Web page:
گذرگاهی به هند : مطالعه موردی دوگانه از فعالیت ها، فرآیندها و منابع برون سپاری خارجی خدمات پیشرفته
|کد مقاله||سال انتشار||مقاله انگلیسی||ترجمه فارسی||تعداد کلمات|
|652||2012||16 صفحه PDF||سفارش دهید||محاسبه نشده|
Publisher : Elsevier - Science Direct (الزویر - ساینس دایرکت)
Journal : Journal of World Business, Volume 47, Issue 2, April 2012, Pages 311–326
Research has shown that offshore outsourcing processes may influence the behavior and strategic choices of firms, but little is known about the determining factors that influence the evolution and outcomes of those processes. Furthermore, longitudinal studies able to generate such insights are lacking. This paper suggests a detailed, activity-based approach to the study of the process of offshore outsourcing of high-value, advanced service activities. While earlier research has considered either firm-internal or firm-external sources of resource building, this study offers a more comprehensive theoretical model that combines resource-based theory and international business network theory. It aims to investigate how determinants of the offshore outsourcing process contribute to the resource stocks of client firms. Based on two longitudinal case studies of offshore outsourcing to India, the study finds that offshore outsourcing operations, in general, make positive contributions to the resource stocks of client firms. Some determinants contribute to the building of resources (partnership commitment decisions, knowledge creation and learning, trust building, the interconnectedness of resources) while others impede resource building (time compression diseconomies, lack of resource mass efficiencies). Notably, the interconnectedness among onshore activities, offshore activities and the underpinning knowledge resources reduces the risk of erosion of client firm resources, although this remains a long-term risk.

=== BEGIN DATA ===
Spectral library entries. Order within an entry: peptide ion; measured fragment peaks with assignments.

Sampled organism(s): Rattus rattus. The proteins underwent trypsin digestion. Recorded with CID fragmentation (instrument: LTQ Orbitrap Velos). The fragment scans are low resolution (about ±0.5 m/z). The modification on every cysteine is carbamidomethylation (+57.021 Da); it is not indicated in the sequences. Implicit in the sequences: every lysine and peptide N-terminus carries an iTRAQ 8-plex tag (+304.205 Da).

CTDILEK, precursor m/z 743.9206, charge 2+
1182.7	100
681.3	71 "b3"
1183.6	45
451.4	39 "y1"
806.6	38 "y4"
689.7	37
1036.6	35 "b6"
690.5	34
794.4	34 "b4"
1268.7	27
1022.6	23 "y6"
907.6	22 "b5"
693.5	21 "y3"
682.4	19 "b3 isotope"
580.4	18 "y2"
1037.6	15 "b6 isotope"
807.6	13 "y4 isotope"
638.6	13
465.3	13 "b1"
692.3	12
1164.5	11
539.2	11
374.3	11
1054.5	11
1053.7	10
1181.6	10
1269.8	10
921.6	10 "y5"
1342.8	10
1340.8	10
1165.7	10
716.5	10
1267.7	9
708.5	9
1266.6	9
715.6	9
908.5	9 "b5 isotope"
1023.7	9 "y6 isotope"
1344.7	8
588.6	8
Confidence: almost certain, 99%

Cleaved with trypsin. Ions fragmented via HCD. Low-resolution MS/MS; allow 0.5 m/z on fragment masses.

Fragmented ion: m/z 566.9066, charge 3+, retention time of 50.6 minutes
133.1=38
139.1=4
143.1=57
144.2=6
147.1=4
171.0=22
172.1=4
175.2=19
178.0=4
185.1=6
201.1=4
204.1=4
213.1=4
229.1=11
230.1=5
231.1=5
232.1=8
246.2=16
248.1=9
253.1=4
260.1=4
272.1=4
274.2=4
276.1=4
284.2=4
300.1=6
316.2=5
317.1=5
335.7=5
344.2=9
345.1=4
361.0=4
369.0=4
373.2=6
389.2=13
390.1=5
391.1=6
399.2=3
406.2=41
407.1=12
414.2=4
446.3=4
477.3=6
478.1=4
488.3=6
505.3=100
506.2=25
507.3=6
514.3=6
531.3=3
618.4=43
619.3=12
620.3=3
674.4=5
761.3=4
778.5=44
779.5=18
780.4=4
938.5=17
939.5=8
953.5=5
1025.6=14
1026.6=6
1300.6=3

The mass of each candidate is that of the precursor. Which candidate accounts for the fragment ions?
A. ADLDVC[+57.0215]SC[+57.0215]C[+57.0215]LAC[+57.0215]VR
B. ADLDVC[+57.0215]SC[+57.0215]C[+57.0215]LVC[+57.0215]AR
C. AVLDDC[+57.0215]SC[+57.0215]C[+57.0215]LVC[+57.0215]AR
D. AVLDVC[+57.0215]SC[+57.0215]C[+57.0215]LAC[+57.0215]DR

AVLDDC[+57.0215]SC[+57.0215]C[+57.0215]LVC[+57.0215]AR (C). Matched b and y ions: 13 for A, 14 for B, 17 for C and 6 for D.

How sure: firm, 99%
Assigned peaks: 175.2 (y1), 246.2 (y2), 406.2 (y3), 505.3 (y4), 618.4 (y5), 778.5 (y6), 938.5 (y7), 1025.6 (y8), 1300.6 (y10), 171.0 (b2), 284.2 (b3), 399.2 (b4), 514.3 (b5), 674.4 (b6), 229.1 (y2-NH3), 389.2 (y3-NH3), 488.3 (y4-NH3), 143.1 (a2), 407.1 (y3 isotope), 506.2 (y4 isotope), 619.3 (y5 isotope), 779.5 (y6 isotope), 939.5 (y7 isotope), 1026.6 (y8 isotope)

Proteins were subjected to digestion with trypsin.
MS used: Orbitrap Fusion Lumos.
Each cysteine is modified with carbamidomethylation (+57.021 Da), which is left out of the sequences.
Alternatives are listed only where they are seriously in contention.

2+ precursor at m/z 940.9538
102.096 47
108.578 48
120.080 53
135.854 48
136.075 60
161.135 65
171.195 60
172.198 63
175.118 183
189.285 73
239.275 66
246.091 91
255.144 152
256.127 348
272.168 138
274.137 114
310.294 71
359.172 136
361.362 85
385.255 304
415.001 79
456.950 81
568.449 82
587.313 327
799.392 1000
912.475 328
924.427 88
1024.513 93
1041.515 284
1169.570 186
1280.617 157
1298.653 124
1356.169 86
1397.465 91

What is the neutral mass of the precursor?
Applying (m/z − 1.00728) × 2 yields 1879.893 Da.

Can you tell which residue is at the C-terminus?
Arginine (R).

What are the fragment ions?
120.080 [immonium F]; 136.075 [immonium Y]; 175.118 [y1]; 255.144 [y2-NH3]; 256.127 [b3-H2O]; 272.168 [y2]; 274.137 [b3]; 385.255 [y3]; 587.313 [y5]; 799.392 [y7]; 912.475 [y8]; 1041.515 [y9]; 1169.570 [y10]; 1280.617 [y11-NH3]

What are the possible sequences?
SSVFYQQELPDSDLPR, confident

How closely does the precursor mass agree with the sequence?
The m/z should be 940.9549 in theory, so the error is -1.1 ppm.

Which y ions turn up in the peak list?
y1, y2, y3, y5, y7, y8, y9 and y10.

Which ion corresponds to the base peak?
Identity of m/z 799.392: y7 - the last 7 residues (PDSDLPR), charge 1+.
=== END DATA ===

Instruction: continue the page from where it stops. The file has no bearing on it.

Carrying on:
Much has been written in academic journals about firms’ motives for offshore outsourcing of services, and the potential benefits and risks for firms and nations arising from the relocation of business activities to offshore destinations. We know very little, however, about the operational processes that take place between client firms, located in high-cost countries, and their service providers, which in many cases are located in emerging economies with lower cost structures. Such processes are crucial, as they influence the outcomes of offshore outsourcing partnerships on both ends. In a book on international and domestic outsourcing, Mol (2007) argues that the academic literature largely ignores the relationship between process and outcomes: “In other words, scholars examine whether today's outsourcing levels are somehow related to today's performance levels. That, however, neglects the very real possibility that it may take time for outsourcing levels and outsourcing processes to run their course … some costs and benefits of outsourcing may emerge long after an initial decision is taken” (Mol, 2007, p. 51–52). This gap in the literature is particularly pronounced for the offshore outsourcing of services (Kenney, Massini, & Murtha, 2009). Although the offshore outsourcing of manufacturing activities has been a long-standing business practice and research area for years (e.g., Dunning and Lundan, 2008 and Vernon, 1966), the emergence and growth of services offshoring (i.e., sourcing to other units in the international firm) and offshore outsourcing (i.e., sourcing to external partners) has added a range of new aspects and questions to the field (Doh, 2005, Graf and Mudambi, 2005 and Kotabe and Murray, 2004). Previous studies of offshoring and outsourcing processes have focused on the various stages in the evolution of the offshoring/outsourcing strategy and operations (e.g., Bozarth et al., 1998 and Carmel and Agarwal, 2002), or on outsourcing in the domestic context. However, the determining factors that influence the evolution and outcomes of the offshoring/offshore outsourcing process are not clear (Hätönen and Eriksson, 2009 and Kenney et al., 2009). Previous studies convincingly argue that process factors, such as accumulated learning and experience with domestic and international sourcing, play a role in firm behavior and strategic choices (Lewin and Couto, 2007, Lewin and Peeters, 2006 and Maskell et al., 2007).